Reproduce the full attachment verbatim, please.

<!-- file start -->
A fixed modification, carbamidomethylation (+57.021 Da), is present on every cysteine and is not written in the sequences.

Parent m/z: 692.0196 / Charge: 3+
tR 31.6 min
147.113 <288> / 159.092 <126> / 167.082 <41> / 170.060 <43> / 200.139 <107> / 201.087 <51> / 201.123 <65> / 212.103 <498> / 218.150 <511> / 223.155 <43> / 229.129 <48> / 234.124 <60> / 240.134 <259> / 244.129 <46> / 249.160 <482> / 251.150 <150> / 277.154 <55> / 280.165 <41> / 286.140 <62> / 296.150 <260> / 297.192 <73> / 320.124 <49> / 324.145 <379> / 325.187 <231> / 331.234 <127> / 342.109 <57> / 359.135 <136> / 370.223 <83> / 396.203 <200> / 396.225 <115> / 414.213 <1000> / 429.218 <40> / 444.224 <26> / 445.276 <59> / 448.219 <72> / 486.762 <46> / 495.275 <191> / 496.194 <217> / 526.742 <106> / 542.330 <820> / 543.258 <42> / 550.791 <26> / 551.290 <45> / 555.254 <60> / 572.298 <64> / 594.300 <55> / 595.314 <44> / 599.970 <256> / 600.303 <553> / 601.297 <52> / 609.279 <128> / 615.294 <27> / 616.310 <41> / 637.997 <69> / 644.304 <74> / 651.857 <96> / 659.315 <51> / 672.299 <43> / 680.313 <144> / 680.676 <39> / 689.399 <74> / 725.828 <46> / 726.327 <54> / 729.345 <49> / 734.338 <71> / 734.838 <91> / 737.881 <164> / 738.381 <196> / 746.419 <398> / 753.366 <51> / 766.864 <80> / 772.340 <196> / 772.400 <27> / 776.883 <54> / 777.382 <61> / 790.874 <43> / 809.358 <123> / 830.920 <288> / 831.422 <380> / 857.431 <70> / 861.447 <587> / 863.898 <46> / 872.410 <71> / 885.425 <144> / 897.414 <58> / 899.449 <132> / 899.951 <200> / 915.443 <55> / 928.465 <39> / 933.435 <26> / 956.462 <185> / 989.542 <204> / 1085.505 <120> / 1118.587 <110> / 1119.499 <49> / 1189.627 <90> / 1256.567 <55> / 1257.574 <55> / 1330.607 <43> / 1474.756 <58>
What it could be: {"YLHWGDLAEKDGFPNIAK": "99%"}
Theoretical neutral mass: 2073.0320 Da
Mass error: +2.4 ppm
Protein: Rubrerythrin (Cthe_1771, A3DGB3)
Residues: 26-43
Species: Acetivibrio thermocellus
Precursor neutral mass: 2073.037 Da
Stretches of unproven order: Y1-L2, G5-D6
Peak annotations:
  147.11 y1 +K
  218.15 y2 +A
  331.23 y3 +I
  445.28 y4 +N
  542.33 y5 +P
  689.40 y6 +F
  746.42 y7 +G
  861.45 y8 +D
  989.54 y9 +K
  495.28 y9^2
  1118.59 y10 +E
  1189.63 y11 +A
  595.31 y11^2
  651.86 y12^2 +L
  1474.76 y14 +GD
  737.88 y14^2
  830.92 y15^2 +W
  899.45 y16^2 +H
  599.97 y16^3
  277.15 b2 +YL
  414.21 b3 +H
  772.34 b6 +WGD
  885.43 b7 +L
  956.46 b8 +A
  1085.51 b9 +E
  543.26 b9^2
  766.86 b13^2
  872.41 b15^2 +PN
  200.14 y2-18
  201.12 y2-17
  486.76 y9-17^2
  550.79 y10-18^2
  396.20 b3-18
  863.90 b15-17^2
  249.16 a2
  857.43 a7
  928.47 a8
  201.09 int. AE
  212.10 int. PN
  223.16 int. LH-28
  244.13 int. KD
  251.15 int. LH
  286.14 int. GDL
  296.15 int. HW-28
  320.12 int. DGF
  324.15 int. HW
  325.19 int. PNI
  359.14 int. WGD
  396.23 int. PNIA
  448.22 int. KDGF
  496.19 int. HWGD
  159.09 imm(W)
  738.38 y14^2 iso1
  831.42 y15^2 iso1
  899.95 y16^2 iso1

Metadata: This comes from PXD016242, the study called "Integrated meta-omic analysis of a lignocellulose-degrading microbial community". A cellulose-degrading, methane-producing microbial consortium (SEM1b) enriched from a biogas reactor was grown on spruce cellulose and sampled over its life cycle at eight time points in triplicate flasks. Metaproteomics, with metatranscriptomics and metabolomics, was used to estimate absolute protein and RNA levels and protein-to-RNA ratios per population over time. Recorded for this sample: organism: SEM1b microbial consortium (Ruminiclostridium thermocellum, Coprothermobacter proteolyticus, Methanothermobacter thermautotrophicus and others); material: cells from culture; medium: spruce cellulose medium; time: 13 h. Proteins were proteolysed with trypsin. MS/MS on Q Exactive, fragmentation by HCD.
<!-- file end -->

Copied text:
A fixed modification, carbamidomethylation (+57.021 Da), is present on every cysteine and is not written in the sequences.

Parent m/z: 692.0196 / Charge: 3+
tR 31.6 min
147.113 <288> / 159.092 <126> / 167.082 <41> / 170.060 <43> / 200.139 <107> / 201.087 <51> / 201.123 <65> / 212.103 <498> / 218.150 <511> / 223.155 <43> / 229.129 <48> / 234.124 <60> / 240.134 <259> / 244.129 <46> / 249.160 <482> / 251.150 <150> / 277.154 <55> / 280.165 <41> / 286.140 <62> / 296.150 <260> / 297.192 <73> / 320.124 <49> / 324.145 <379> / 325.187 <231> / 331.234 <127> / 342.109 <57> / 359.135 <136> / 370.223 <83> / 396.203 <200> / 396.225 <115> / 414.213 <1000> / 429.218 <40> / 444.224 <26> / 445.276 <59> / 448.219 <72> / 486.762 <46> / 495.275 <191> / 496.194 <217> / 526.742 <106> / 542.330 <820> / 543.258 <42> / 550.791 <26> / 551.290 <45> / 555.254 <60> / 572.298 <64> / 594.300 <55> / 595.314 <44> / 599.970 <256> / 600.303 <553> / 601.297 <52> / 609.279 <128> / 615.294 <27> / 616.310 <41> / 637.997 <69> / 644.304 <74> / 651.857 <96> / 659.315 <51> / 672.299 <43> / 680.313 <144> / 680.676 <39> / 689.399 <74> / 725.828 <46> / 726.327 <54> / 729.345 <49> / 734.338 <71> / 734.838 <91> / 737.881 <164> / 738.381 <196> / 746.419 <398> / 753.366 <51> / 766.864 <80> / 772.340 <196> / 772.400 <27> / 776.883 <54> / 777.382 <61> / 790.874 <43> / 809.358 <123> / 830.920 <288> / 831.422 <380> / 857.431 <70> / 861.447 <587> / 863.898 <46> / 872.410 <71> / 885.425 <144> / 897.414 <58> / 899.449 <132> / 899.951 <200> / 915.443 <55> / 928.465 <39> / 933.435 <26> / 956.462 <185> / 989.542 <204> / 1085.505 <120> / 1118.587 <110> / 1119.499 <49> / 1189.627 <90> / 1256.567 <55> / 1257.574 <55> / 1330.607 <43> / 1474.756 <58>
What it could be: {"YLHWGDLAEKDGFPNIAK": "99%"}
Theoretical neutral mass: 2073.0320 Da
Mass error: +2.4 ppm
Protein: Rubrerythrin (Cthe_1771, A3DGB3)
Residues: 26-43
Species: Acetivibrio thermocellus
Precursor neutral mass: 2073.037 Da
Stretches of unproven order: Y1-L2, G5-D6
Peak annotations:
  147.11 y1 +K
  218.15 y2 +A
  331.23 y3 +I
  445.28 y4 +N
  542.33 y5 +P
  689.40 y6 +F
  746.42 y7 +G
  861.45 y8 +D
  989.54 y9 +K
  495.28 y9^2
  1118.59 y10 +E
  1189.63 y11 +A
  595.31 y11^2
  651.86 y12^2 +L
  1474.76 y14 +GD
  737.88 y14^2
  830.92 y15^2 +W
  899.45 y16^2 +H
  599.97 y16^3
  277.15 b2 +YL
  414.21 b3 +H
  772.34 b6 +WGD
  885.43 b7 +L
  956.46 b8 +A
  1085.51 b9 +E
  543.26 b9^2
  766.86 b13^2
  872.41 b15^2 +PN
  200.14 y2-18
  201.12 y2-17
  486.76 y9-17^2
  550.79 y10-18^2
  396.20 b3-18
  863.90 b15-17^2
  249.16 a2
  857.43 a7
  928.47 a8
  201.09 int. AE
  212.10 int. PN
  223.16 int. LH-28
  244.13 int. KD
  251.15 int. LH
  286.14 int. GDL
  296.15 int. HW-28
  320.12 int. DGF
  324.15 int. HW
  325.19 int. PNI
  359.14 int. WGD
  396.23 int. PNIA
  448.22 int. KDGF
  496.19 int. HWGD
  159.09 imm(W)
  738.38 y14^2 iso1
  831.42 y15^2 iso1
  899.95 y16^2 iso1

Metadata: This comes from PXD016242, the study called "Integrated meta-omic analysis of a lignocellulose-degrading microbial community". A cellulose-degrading, methane-producing microbial consortium (SEM1b) enriched from a biogas reactor was grown on spruce cellulose and sampled over its life cycle at eight time points in triplicate flasks. Metaproteomics, with metatranscriptomics and metabolomics, was used to estimate absolute protein and RNA levels and protein-to-RNA ratios per population over time. Recorded for this sample: organism: SEM1b microbial consortium (Ruminiclostridium thermocellum, Coprothermobacter proteolyticus, Methanothermobacter thermautotrophicus and others); material: cells from culture; medium: spruce cellulose medium; time: 13 h. Proteins were proteolysed with trypsin. MS/MS on Q Exactive, fragmentation by HCD.